ABUJA, NIGERIA (BosNewsLife)– Nigerian Islamic militants have threatened a massive bloodbath after killing at least two Christians in recent days, forcing thousands of people to flee their villages along Nigeria's northeast, refugees said Saturday June 22.
The reported threats came as local believers were mourning Christian Toma Vongjen, 40, who was reportedly killed by Fulani Muslims in attacks that also left church buildings in four villages in Plateau state completely destroyed.
The June 18 violence in Wase area, 216 kilometers (134 miles) southeast of Jos city, came days after other militants of the group Boko Haram, or 'Western education is a sin', killed a pastor and torched four churches in Borno state, residents said.
Reverend Jacob Kwiza was killed in the state's Mandara Hills area after he refused to renounce his faith in Christ, said local villager Tada Garuta. "The gunmen threw some explosives at our church, they forced the retired reverend to renounce Christianity and be converted to Islam. But the pastor defied the gunmen's threat of being killed," Garuta told media.
"After he refused to renounce his faith. They slit his throat with sharp objects; and we started to flee for safety, as we don't know the next targets of these gunmen."
The murder came as Boko Haram fighters attacked the Hwa'a, Kunde, Gathahure and Gjigga settlements by night, fire bombing four churches while chanting "Allahu Akbar" or "Allah is Great", Nigerian media reported.
Boko Haram attacks were apparently in revenge for the reported destruction of the group's bases by the Nigerian military in the nearby Sambisa Games Reserve.
The Islamists allegedly also stole grain and livestock before they left at sunrise.
All the attacked villages are located near the borders of the Borno forest, Christians said, though Nigerian government forces earlier claimed they had captured the area from Boko Haram during anti-terrorist operations.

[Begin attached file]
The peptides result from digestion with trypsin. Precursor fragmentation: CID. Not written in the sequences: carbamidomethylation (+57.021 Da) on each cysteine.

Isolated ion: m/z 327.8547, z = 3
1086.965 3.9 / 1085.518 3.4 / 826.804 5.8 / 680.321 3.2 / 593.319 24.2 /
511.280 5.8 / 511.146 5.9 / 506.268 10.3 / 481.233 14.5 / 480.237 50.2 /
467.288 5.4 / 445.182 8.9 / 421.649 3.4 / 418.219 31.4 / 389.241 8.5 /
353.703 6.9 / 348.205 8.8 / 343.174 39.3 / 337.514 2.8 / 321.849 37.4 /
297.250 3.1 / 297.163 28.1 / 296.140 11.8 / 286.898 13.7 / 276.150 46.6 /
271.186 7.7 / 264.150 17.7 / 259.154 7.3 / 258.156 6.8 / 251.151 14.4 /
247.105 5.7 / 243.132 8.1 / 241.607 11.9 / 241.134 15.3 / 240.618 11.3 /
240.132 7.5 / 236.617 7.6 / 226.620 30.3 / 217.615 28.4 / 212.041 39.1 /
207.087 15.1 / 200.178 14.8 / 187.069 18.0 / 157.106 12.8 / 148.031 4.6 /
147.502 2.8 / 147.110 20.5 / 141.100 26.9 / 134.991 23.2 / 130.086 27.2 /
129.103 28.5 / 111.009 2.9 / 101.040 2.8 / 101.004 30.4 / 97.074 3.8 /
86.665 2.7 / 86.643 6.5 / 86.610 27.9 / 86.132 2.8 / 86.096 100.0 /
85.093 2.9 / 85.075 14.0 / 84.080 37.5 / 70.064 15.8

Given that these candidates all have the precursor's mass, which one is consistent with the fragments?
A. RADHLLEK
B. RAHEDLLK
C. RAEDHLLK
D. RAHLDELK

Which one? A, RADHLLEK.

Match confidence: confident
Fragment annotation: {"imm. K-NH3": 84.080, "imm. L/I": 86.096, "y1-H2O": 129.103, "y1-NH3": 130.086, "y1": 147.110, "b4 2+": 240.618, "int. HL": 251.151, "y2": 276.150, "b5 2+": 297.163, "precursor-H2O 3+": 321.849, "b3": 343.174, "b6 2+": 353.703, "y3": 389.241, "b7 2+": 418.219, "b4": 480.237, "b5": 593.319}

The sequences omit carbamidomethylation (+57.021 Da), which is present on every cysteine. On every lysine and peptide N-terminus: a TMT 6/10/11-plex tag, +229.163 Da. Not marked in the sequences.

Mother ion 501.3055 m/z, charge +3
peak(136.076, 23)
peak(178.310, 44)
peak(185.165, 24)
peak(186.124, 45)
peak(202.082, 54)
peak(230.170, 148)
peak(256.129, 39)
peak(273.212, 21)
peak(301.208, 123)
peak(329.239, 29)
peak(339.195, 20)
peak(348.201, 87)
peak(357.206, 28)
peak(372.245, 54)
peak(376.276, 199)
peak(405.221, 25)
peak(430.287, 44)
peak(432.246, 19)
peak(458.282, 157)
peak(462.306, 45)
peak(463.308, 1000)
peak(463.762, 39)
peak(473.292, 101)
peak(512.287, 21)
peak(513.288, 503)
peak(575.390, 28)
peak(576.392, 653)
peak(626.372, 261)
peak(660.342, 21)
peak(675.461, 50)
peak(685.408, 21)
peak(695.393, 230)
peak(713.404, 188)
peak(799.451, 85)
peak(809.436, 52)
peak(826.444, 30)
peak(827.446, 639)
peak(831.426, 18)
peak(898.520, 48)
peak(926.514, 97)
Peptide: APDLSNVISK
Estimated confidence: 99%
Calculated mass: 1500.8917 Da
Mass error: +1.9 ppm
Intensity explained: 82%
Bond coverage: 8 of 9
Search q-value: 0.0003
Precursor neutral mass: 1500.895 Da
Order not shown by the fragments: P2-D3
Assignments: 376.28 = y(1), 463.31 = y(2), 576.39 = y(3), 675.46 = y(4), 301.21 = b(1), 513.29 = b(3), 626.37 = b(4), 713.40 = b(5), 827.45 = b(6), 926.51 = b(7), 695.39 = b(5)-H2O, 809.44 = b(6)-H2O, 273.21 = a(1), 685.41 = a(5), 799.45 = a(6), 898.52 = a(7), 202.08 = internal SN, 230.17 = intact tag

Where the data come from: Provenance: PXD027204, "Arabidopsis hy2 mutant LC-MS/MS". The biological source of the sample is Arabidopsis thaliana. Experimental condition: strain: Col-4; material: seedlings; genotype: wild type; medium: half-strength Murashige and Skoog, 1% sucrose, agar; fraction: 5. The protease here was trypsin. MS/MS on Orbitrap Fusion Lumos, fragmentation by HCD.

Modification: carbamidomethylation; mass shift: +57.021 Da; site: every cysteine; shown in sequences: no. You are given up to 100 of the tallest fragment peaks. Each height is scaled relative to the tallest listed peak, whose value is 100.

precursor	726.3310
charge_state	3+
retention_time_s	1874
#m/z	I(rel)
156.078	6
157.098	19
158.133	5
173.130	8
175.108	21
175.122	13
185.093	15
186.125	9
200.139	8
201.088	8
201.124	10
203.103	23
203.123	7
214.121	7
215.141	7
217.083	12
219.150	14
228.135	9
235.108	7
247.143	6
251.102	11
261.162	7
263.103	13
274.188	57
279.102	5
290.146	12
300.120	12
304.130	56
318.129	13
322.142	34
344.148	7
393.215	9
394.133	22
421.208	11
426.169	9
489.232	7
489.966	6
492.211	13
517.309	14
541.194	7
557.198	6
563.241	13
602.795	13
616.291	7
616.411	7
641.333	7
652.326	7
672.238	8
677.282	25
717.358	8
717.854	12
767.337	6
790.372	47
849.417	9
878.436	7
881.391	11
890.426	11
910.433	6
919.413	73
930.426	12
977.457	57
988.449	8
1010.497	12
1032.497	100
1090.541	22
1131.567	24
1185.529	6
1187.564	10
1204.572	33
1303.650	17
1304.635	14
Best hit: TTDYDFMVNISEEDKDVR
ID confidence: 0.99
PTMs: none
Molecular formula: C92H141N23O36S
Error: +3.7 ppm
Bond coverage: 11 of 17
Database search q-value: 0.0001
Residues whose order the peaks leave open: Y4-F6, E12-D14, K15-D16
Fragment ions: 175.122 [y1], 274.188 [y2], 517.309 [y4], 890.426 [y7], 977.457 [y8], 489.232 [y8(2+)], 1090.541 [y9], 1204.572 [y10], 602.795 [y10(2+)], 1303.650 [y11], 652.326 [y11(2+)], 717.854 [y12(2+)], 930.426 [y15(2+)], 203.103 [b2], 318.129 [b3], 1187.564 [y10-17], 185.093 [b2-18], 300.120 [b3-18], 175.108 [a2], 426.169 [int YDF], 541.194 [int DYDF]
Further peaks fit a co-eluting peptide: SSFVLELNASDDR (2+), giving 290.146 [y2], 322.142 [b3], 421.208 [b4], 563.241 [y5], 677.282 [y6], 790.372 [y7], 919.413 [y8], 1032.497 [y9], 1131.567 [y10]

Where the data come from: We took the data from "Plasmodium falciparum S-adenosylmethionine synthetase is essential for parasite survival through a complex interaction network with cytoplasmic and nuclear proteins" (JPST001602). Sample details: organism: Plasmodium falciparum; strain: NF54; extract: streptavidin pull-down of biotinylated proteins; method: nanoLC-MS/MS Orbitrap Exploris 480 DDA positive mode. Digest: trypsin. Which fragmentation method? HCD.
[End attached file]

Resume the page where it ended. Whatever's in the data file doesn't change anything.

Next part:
Besides attacking churches, Boko Haram targeted schools in recent days, killing 16 high school students and two teachers in two attacks.
Boko Haram and affiliates have made clear they wants to carve out a strict Islamic state in Nigeria, Africa's most populous nation and the continent's biggest oil producer, and ordered Christians to leave especially northern areas, where many Muslims live.
The thousands of people who escaped the bush near Nigeria's border with Cameroon fled to the Borno state capital of Maiduguri, residents said, adding that militants from Boko Haram also wrote letters warning government workers to resign their jobs or face death. Other villagers left for Cameroon.
"They warned government officials and civil servants in Bama to resign or else face death in the next seven days. We are all scared, this could be more deadly, so we ran for our dear lives," said Abba Fannami who fled to Maidguri with six family members, in remarks published by The Associated Press (AP) news agency.
Police said Boko Haram fighters were ransacking homes in neighboring Gwoza district, forcing residents to hide in caves in the rocky hills.
Boko Haram and affiliates have made clear they wants to establish a strict Islamic state in Nigeria, Africa's most populous nation and the continent's biggest oil producer, and ordered Christians to leave especially northern areas, where many Muslims live.
Christians have complained that the government-led emergency and a military and police crackdown since May 14 has failed to crush the extremists blamed for the killings of more than 1,600 people since 2010.